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Alfred, Lord Tennyson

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The Lord Tennyson
Poet Laureate of the United Kingdom
In office
19 November 1850 – 6 October 1892
Preceded byWilliam Wordsworth
Succeeded byAlfred Austin
Member of the House of Lords
Lord Temporal
In office
11 March 1884 – 6 October 1892
Hereditary Peerage
Succeeded byHallam Tennyson, 2nd Baron Tennyson
Personal details
Born6 August 1809
Somersby, Lincolnshire, England
Died6 October 1892(1892-10-06) (aged 83)
Lurgashall, Sussex, England[1]
Resting placeWestminster Abbey
(m. 1850)
Alma materTrinity College, Cambridge (no degree)
OccupationPoet Laureate (1850–1892)

Alfred Tennyson, 1st Baron Tennyson, FRS (/ˈtɛnɪsən/; 6 August 1809 – 6 October 1892), was an English poet. He was the Poet Laureate during much of Queen Victoria's reign. In 1829, Tennyson was awarded the Chancellor's Gold Medal at Cambridge for one of his first pieces, "Timbuktu". He published his first solo collection of poems, Poems, Chiefly Lyrical, in 1830. "Claribel" and "Mariana", which remain some of Tennyson's most celebrated poems, were included in this volume. Although described by some critics as overly sentimental, his verse soon proved popular and brought Tennyson to the attention of well-known writers of the day, including Samuel Taylor Coleridge. Tennyson's early poetry, with its medievalism and powerful visual imagery, was a major influence on the Pre-Raphaelite Brotherhood.

Tennyson also excelled at short lyrics, such as "Break, Break, Break", "The Charge of the Light Brigade", "Tears, Idle Tears", and "Crossing the Bar". Much of his verse was based on classical mythological themes, such as "Ulysses". "In Memoriam A.H.H." was written to commemorate his friend Arthur Hallam, a fellow poet and student at Trinity College, Cambridge, after he died of a stroke at the age of 22.[2] Tennyson also wrote some notable blank verse including Idylls of the King, "Ulysses", and "Tithonus". During his career, Tennyson attempted drama, but his plays enjoyed little success.

A number of phrases from Tennyson's work have become commonplace in the English language, including "Nature, red in tooth and claw" ("In Memoriam A.H.H."), "'Tis better to have loved and lost / Than never to have loved at all", "Theirs not to reason why, / Theirs but to do and die", "My strength is as the strength of ten, / Because my heart is pure", "To strive, to seek, to find, and not to yield", "Knowledge comes, but Wisdom lingers", and "The old order changeth, yielding place to new". He is the ninth most frequently quoted writer in The Oxford Dictionary of Quotations.[3]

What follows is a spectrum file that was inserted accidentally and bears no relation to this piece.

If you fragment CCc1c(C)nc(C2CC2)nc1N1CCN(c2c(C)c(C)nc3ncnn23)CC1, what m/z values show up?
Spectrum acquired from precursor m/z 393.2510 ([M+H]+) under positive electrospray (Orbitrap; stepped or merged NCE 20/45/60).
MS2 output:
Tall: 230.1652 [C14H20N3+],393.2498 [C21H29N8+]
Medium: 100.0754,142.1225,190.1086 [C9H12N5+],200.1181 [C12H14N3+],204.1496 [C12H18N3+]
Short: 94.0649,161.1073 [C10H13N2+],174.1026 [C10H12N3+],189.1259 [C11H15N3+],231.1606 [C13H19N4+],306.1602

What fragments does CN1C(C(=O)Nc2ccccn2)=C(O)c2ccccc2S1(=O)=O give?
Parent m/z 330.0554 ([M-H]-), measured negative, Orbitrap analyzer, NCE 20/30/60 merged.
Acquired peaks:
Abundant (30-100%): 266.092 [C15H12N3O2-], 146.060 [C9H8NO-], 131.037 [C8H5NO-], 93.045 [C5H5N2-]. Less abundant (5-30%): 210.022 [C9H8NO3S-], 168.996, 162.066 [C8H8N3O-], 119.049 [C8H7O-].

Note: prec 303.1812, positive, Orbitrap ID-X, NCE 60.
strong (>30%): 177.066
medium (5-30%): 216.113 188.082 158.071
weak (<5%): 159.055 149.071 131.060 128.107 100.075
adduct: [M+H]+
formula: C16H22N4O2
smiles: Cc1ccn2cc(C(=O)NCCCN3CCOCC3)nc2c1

Early life[edit]

Tennyson was born on 6 August 1809 in Somersby, Lincolnshire, England.[4] He was born into a successful middle-class family of minor landowning status distantly descended from John Savage, 2nd Earl Rivers, and Francis Leke, 1st Earl of Scarsdale.[5]

An illustration by W. E. F. Britten showing Somersby Rectory, where Tennyson was raised and began writing

His father, George Clayton Tennyson (1778–1831), was an Anglican clergyman who served as rector of Somersby (1807–1831), also rector of Benniworth (1802–1831) and Bag Enderby, and vicar of Grimsby (1815). He raised a large family and "was a man of superior abilities and varied attainments, who tried his hand with fair success in architecture, painting, music, and poetry. He was comfortably well off for a country clergyman, and his shrewd money management enabled the family to spend summers at Mablethorpe and Skegness on the eastern coast of England". George Clayton Tennyson was elder son of attorney and MP George Tennyson (1749/50-1835), JP, DL, of Bayons Manor and Usselby Hall, who had also inherited the estates of his mother's family, the Claytons, and married Mary, daughter and heiress of John Turner, of Caistor, Lincolnshire. George Clayton Tennyson was however pushed into a career in the church and passed over as heir in favour of his younger brother, Charles Tennyson d'Eyncourt.[6][7][8][9][10] Alfred Tennyson's mother, Elizabeth (1781–1865), was the daughter of Stephen Fytche (1734–1799), vicar of St. James Church, Louth (1764) and rector of Withcall (1780), a small village between Horncastle and Louth. Tennyson's father "carefully attended to the education and training of his children".

Tennyson and two of his elder brothers were writing poetry in their teens and a collection of poems by all three was published locally when Alfred was only 17. One of those brothers, Charles Tennyson Turner, later married Louisa Sellwood, the younger sister of Alfred's future wife; the other was Frederick Tennyson. Another of Tennyson's brothers, Edward Tennyson, was institutionalised at a private asylum.

The noted psychologist William James, in his book The Varieties of Religious Experience, quoted Tennyson concerning a type of experience with which Tennyson was familiar:

"A kind of waking trance I have frequently had, quite up from boyhood, when I have been all alone. This has often come upon me through repeating my own name. All at once, as it were out of the intensity of the consciousness of individuality, individuality itself seemed to dissolve and fade away into boundless being, and this was not a confused state but the clearest, the surest of the sure, utterly beyond words…"[11]

Education and first publication[edit]

Statue of Lord Tennyson in the chapel of Trinity College, Cambridge

Tennyson was a student of King Edward VI Grammar School, Louth from 1816 to 1820.[12] He entered Trinity College, Cambridge, in 1827, where he joined a secret society called the Cambridge Apostles.[13] A portrait of Tennyson by George Frederic Watts is in Trinity's collection.[14]

At Cambridge, Tennyson met Arthur Hallam and William Henry Brookfield, who became his closest friends. His first publication was a collection of "his boyish rhymes and those of his elder brother Charles" entitled Poems by Two Brothers, published in 1827.[12]